as in the main activity reference documents: the activity design documentation, the activity-
specific MOU and the contract or other delivery agreement. The annual plan should also use
the same resource and cost categories as these other main documents. However, an annual
plan is intended to be a stand-alone, self-explanatory document that describes and justifies a
year of work implementing the activity.

For a major activity, it would be expected to include a discussion of the following matters.

Introduction

To place the annual plan in context, a concise introduction should briefly describe
ƒ the main reference documents
ƒ the major implementing agencies
ƒ the preparation of the annual plan (who was consulted and what input they had).

Activity description

The progress to date must be reviewed in perspective. Thus, it is necessary to provide an


outline of the activity. This should be concise, and briefly include
ƒ purpose and goal
ƒ component description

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ƒ planned outputs
ƒ strategy for implementation
ƒ risk management
ƒ monitoring
ƒ sustainability.

Review of progress and implementation approach

This section provides an opportunity for the delivery organisation and the counterpart agency to

ƒ report progress to date in achieving activity objectives for each component (with reference
to performance indicators) and for the activity as a whole

ƒ report any significant problems or changed circumstances experienced during the past year
ƒ assess the level of risk these problems present to the achievement of activity objectives,
particularly the higher level objectives of the activity, and

ƒ propose changes to the activity design or implementation approach necessary to overcome


any difficulties (or maximise benefits) in the coming year and justify these by reference to
the work and lessons of the previous year.

The annual plan is also expected to contain reviews of the risk, sustainability and monitoring
strategies. Each will require a separate short section. In particular, the delivery organisation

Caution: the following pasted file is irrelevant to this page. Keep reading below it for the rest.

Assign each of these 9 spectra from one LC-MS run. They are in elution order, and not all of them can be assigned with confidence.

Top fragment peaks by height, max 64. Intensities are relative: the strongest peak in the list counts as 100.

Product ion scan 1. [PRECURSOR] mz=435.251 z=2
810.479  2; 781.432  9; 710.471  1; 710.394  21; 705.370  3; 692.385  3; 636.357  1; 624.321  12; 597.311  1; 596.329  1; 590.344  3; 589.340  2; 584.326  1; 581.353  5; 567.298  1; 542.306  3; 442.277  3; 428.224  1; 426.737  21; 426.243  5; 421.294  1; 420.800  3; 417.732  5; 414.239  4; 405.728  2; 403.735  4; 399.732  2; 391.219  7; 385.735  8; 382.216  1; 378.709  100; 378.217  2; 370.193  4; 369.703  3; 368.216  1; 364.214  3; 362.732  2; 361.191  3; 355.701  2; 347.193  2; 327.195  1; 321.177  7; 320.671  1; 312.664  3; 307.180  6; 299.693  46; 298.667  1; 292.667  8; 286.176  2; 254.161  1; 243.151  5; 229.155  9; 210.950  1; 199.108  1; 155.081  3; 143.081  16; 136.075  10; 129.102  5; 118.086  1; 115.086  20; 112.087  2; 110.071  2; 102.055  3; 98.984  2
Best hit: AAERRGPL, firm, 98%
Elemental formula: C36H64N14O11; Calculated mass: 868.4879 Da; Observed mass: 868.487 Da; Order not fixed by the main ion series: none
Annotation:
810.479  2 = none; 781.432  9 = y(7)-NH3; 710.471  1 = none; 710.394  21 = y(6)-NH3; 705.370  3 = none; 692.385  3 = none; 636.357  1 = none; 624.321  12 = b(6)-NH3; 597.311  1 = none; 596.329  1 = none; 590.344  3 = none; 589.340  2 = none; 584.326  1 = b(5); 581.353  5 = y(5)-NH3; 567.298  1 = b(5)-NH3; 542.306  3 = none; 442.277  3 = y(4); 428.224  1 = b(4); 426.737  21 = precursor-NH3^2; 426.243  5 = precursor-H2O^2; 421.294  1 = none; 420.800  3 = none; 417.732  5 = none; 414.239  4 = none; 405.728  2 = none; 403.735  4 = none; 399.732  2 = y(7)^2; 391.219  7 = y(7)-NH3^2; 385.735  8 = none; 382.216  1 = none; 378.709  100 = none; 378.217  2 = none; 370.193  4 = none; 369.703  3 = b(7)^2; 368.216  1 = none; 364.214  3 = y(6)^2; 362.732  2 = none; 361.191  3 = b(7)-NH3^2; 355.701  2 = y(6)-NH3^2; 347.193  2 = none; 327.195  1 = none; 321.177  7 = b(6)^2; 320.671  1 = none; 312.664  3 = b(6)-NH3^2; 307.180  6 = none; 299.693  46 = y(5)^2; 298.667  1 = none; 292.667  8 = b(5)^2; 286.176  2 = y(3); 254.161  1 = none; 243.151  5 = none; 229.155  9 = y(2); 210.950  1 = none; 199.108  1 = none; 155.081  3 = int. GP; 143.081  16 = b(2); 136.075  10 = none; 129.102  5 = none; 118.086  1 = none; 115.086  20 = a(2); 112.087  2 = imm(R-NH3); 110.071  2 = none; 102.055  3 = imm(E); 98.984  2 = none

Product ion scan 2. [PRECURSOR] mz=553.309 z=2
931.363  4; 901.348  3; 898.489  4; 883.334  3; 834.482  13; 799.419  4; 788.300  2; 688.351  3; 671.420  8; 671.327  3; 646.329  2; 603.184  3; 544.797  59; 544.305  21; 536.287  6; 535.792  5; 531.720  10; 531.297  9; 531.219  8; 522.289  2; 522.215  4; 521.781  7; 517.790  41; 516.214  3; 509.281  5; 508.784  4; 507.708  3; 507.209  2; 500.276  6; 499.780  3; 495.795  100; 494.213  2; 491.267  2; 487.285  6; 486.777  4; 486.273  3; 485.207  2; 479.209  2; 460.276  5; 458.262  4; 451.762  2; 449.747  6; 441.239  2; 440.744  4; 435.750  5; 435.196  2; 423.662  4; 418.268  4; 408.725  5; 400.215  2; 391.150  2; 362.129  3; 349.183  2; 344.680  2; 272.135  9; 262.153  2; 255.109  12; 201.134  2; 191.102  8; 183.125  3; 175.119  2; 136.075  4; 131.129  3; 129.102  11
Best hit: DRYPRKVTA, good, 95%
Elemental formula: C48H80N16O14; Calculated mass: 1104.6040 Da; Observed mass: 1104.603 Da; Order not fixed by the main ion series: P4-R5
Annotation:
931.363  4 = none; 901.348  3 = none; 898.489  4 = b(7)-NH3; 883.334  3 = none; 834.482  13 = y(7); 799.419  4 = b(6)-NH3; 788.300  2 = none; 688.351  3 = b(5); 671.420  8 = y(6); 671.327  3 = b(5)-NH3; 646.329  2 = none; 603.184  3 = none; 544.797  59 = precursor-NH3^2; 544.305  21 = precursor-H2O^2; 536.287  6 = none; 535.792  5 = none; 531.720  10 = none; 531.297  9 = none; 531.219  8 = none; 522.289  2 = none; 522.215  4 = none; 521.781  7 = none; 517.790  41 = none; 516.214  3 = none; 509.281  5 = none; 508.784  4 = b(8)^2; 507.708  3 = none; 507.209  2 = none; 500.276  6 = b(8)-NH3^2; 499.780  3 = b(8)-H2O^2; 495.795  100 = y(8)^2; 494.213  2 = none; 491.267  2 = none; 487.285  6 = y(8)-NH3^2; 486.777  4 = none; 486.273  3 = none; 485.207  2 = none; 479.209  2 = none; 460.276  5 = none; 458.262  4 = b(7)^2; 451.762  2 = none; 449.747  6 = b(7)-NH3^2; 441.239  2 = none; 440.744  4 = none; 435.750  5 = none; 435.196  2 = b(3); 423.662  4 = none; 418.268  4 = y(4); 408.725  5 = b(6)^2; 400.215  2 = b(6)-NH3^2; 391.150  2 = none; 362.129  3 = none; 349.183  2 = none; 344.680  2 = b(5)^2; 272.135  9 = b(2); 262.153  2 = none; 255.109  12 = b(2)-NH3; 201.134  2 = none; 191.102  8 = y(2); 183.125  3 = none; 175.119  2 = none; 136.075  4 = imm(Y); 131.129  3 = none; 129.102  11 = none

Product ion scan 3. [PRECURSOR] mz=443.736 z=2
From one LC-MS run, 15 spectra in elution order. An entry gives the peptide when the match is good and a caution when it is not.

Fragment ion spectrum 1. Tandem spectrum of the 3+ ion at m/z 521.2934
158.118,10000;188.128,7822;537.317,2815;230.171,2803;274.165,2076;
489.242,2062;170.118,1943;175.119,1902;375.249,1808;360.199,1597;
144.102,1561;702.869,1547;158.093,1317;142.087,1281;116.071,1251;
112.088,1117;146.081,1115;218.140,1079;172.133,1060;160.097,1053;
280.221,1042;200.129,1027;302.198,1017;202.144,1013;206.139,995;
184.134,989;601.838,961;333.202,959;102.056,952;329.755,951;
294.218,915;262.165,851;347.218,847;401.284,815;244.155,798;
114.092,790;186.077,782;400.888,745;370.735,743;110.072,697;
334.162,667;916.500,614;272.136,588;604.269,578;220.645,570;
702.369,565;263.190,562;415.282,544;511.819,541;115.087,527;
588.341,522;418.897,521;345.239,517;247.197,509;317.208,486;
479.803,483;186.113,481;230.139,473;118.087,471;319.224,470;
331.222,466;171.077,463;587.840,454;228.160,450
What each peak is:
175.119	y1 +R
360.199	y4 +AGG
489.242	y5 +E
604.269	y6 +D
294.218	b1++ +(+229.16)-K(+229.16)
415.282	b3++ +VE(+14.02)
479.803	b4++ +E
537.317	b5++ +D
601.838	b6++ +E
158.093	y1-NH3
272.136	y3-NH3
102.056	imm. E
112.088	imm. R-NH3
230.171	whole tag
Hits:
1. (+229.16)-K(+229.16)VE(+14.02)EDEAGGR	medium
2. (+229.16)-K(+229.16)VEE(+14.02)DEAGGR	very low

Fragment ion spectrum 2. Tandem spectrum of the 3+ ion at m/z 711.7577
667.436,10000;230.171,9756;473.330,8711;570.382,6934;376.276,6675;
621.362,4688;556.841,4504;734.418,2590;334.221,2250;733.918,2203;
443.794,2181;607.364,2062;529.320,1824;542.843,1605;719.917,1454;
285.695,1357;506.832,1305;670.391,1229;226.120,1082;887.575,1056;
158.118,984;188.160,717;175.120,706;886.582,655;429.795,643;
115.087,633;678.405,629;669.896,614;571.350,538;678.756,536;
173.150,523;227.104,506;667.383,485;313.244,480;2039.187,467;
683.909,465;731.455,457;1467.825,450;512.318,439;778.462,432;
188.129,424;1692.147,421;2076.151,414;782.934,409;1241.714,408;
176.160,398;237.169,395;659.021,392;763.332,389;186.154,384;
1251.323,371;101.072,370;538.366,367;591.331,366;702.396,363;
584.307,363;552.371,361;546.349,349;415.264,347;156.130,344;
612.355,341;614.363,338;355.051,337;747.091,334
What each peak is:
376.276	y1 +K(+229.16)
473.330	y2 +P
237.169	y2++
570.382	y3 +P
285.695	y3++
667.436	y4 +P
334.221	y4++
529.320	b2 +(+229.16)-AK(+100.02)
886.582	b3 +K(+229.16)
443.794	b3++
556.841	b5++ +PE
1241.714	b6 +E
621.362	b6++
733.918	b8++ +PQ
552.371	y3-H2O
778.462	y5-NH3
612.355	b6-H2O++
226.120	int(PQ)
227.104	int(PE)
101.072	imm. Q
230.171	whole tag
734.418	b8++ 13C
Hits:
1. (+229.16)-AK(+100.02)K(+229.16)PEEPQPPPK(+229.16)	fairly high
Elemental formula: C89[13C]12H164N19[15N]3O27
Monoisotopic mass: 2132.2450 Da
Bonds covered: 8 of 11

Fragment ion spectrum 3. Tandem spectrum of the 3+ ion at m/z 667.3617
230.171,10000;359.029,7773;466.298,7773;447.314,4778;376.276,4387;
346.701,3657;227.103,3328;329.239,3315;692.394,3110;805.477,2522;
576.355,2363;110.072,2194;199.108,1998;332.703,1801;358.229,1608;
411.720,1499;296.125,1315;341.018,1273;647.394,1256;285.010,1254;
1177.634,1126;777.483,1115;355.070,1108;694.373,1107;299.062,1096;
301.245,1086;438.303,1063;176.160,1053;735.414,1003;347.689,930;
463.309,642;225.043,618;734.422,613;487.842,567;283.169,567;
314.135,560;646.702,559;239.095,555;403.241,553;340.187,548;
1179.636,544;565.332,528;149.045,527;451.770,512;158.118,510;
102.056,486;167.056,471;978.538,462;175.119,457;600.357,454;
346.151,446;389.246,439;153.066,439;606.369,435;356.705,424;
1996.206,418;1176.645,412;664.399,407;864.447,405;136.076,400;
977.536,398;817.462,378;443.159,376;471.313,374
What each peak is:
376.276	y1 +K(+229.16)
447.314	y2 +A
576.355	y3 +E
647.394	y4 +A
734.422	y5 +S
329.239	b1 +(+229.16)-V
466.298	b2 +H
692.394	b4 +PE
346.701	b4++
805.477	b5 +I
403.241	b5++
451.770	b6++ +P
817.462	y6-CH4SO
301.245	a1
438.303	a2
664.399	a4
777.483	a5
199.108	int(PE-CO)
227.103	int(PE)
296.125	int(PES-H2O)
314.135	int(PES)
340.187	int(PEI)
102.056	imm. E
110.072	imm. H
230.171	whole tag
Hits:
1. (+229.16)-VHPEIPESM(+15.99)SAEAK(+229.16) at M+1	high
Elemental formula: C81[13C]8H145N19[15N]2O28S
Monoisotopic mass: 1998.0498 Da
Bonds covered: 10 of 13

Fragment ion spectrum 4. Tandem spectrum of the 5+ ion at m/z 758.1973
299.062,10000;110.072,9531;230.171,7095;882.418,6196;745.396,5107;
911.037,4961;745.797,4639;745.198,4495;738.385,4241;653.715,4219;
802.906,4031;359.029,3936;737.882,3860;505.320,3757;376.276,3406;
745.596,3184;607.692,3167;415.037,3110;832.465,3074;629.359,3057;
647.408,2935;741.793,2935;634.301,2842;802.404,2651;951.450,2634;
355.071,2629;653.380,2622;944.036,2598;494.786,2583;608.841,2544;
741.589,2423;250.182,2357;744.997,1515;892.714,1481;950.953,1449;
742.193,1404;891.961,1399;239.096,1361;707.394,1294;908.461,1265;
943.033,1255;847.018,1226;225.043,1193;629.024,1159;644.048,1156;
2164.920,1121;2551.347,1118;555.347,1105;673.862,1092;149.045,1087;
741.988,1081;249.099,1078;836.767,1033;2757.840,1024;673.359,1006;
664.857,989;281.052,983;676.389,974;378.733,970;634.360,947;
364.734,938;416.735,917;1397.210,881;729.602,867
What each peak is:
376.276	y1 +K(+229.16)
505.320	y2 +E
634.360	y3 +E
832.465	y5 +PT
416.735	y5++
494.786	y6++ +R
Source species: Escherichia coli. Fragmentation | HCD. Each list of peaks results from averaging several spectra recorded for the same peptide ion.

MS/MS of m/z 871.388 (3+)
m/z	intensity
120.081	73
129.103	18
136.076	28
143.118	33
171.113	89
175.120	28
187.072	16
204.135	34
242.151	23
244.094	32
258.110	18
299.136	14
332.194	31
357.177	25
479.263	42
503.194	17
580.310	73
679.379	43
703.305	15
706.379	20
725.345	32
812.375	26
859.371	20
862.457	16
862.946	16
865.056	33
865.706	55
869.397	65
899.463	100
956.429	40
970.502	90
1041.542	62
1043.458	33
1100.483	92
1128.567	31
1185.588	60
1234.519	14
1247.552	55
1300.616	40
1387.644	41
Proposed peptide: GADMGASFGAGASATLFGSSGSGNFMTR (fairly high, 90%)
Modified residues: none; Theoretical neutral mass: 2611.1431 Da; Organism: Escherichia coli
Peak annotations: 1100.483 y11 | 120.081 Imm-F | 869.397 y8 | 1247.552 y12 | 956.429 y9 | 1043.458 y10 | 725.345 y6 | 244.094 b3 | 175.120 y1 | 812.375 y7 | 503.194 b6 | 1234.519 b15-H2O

and the counterpart agency should review and, if necessary, update

ƒ the activity risk analysis, the risk matrix and the risk management plan
ƒ the sustainability analysis and the sustainability strategy, and
ƒ the monitoring plan.

In some cases, some of these topics may need a lengthy discussion. This longer material can
be placed in an annex and summarised in this section of the plan. Where necessary this
section should also be supported by change frames. Change frames would usually be
presented in annexes. (An indication of the type of information included in a design change
frame is in Table A1 of Annex A to this guideline).

Implementation strategy and work program for next financial year

The main topics of this section are usually

ƒ Strategy – This outlines the implementation team’s strategy for achieving programmed
outputs and objectives in the coming year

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ƒ Work program and benefits – This describes


– the work that will be undertaken in the various components and outputs of the activity,
and the contributions of both the delivery organisation and the counterpart agency to
this work
– the outcomes that are expected from each activity component (or from the activity as a
whole), and
– the expected developmental benefits, including contributions to the purpose and goal of
the activity, and progress towards planned long-term impacts

ƒ Implementation and resource schedules – The proposed work program must be supported
by implementation and resource schedules (cross-referenced to the schedules in the activity
design documentation). (Indications of the structure and the types of information to include
in an implementation and resource schedule in an annual plan are included in Annex B to
this guideline), and

ƒ Confirmation of partner government inputs – The annual plan should include a


statement by the counterpart agency confirming that the partner government will provide
the resources and undertake the work for which it is responsible. These counterpart inputs
must be identified in the implementation and resource schedules.

Expenditure

This section provides an overview of estimated expenditure by Australia and the contribution
by the partner government for the year. Summary and detailed expenditure tables are included
as annexes to the annual plan.

Annexes to the annual plan

There are five standard annexes to an annual plan. These are


ƒ change frame(s)
ƒ the summary of expenditure by government and by component
ƒ the summary of expenditure by government and by cost category
ƒ the detailed cost schedule for activity components, and
ƒ an SMT corporate report (covering benefits and overall rating).

Annex A indicates the structure and the types of information for the first four annexes.
Information on the Simplified Monitoring Toolbox (SMT) is available through the ‘Subject’
button of the AusAID intranet main page, or on AusAID’s internet site by searching for
‘SMT’.